Skip to content Skip to navigation

The Difference Between Teaching and Learning

After my first year in the classroom, my parents gave me a wooden picture frame shaped like an apple for my desk. The apple frame included a special quote etched in the glass that read, “In everything I teach, I find something to learn.”

A recent search engine binge for the source of that quote resulted in finding many other excellent inspirational quotes about teaching and learning – but no attribution to the quote on my frame. I started to read and reflect on the many variations of my quote found:

  • “You teach best what you most need to learn.” – Richard Bach
  • “Never stop learning, because life never stops teaching.” – Unknown?
  • “We teach what we need to learn.” – Gloria Steinem
  • “In learning you will teach, and in teaching you will learn.” – Phil Collins

These quotes, while similar, also reinforce the massive foundation of education itself: teaching and learning are mutually interdependent. They nourish each other. Teachers are lifelong learners themselves. Students prepare to become lifelong teachers to those around them, as well. Teachers and learners are one and the same—it just depends on the situation or context they’re in. By being a constant learner, we strengthen our teaching practice. By being a teacher, we are engaged in learning. 

I am excited to welcome you back to the classroom, and I know that for many, “school” took on a different form this summer out of the classroom, but it was still happening. Most of our learning was to inspire and enrich us, and help us grow as lifelong teachers and learners. Many of us made new friends and lifetime colleagues. We were likely refreshed and rejuvenated.

As you return to your “official” classrooms, NCSS is ready to support your professional learning goals this year. We seek to be your go-to resource for social studies teaching and learning. Here are a couple of resources to get you started:

  • 98th Annual Conference: What better place to be this year than the largest meeting of social studies educators in the country? Our Annual Conference is from November 30–December 2 in Chicago. Our theme, “Yesterday-Today-Tomorrow: Building the Future of Social Studies”, ensures that this is a must-attend event for all educators. Just as you continued to build your future as a learner and teacher this summer, we’re providing a venue for achieving your professional goals and advancing the future of our entire profession! Take a look at the featured speakers, sessions, clinics, and special events that I think will make this the most rewarding three days of professional learning all year. Our Conference Preview (PDF) guide is now available to review. Join us in Chicago—your social studies family is waiting to learn and teach with you!
     
  • Constitution Day Resources: Every year, September 17 is Constitution Day. If you’re like me, you scramble to get the right resources into your lesson on this important date to grow interest in our Constitution to your students. To help you prepare, we collected recent publications from our journals on teaching about the U.S. Constitution. Please explore these resources and enjoy structuring some social studies inquiry around them!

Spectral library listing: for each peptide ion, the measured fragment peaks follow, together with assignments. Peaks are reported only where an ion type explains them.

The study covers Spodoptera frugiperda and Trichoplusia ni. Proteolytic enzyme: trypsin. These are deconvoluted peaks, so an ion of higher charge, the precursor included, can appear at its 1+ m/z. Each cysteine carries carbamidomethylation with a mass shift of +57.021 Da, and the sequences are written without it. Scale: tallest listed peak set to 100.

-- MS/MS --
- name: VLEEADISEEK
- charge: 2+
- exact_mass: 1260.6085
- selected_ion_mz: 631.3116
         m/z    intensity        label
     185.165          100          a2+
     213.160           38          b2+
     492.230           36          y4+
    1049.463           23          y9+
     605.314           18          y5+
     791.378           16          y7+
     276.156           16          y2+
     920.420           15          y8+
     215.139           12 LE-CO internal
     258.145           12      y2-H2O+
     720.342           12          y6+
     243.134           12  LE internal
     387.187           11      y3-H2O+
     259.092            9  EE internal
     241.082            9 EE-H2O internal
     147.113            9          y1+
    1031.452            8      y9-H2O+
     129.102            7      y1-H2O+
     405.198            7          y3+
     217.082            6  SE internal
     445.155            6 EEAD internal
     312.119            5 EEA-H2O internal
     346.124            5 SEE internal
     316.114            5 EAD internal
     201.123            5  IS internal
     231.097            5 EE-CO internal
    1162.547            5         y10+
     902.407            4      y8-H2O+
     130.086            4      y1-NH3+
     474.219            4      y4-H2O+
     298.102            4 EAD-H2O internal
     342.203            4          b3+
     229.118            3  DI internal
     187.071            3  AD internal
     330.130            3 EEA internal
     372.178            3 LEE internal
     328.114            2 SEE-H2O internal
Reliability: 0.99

• The C3 Framework: The College, Career, and Civic Life (“C3”) Framework turns five years old this fall, and NCSS continues to expand upon it with new publications and resources. The C3 Framework was recently printed in a new edition to include a supplement on teaching about religious studies. In addition, NCSS recently published a new book, Teaching the C3 Framework Part II. You can explore our entire C3 Framework collection online. These books are excellent resources for your school or district professional development program, and of course your individual use.
     
  • Rho Kappa National Social Studies Honor Society: Give the gift of active engagement and lifelong learning in social studies to your students! Rho Kappa chapters are easy to start and provide an excellent way for high school juniors and seniors to be honored for their outstanding social studies achievement. Our chapters also develop strong programs to active student engagement in social studies topics.

This is a small sample of our resources to get you started. Start achieving your professional goals this year by joining us in Chicago; downloading our free instructional resources; digging into our C3 Framework for social studies inquiry; and inviting your students into a lifelong love of social studies. Keep your membership active and engaged by joining our online communities and leadership opportunities.

Please share this message with your friends and colleagues who seek to expand their network and resources by joining a large professional learning community focused on their teaching and learning interests.

Have a great year. We’re ready to serve you!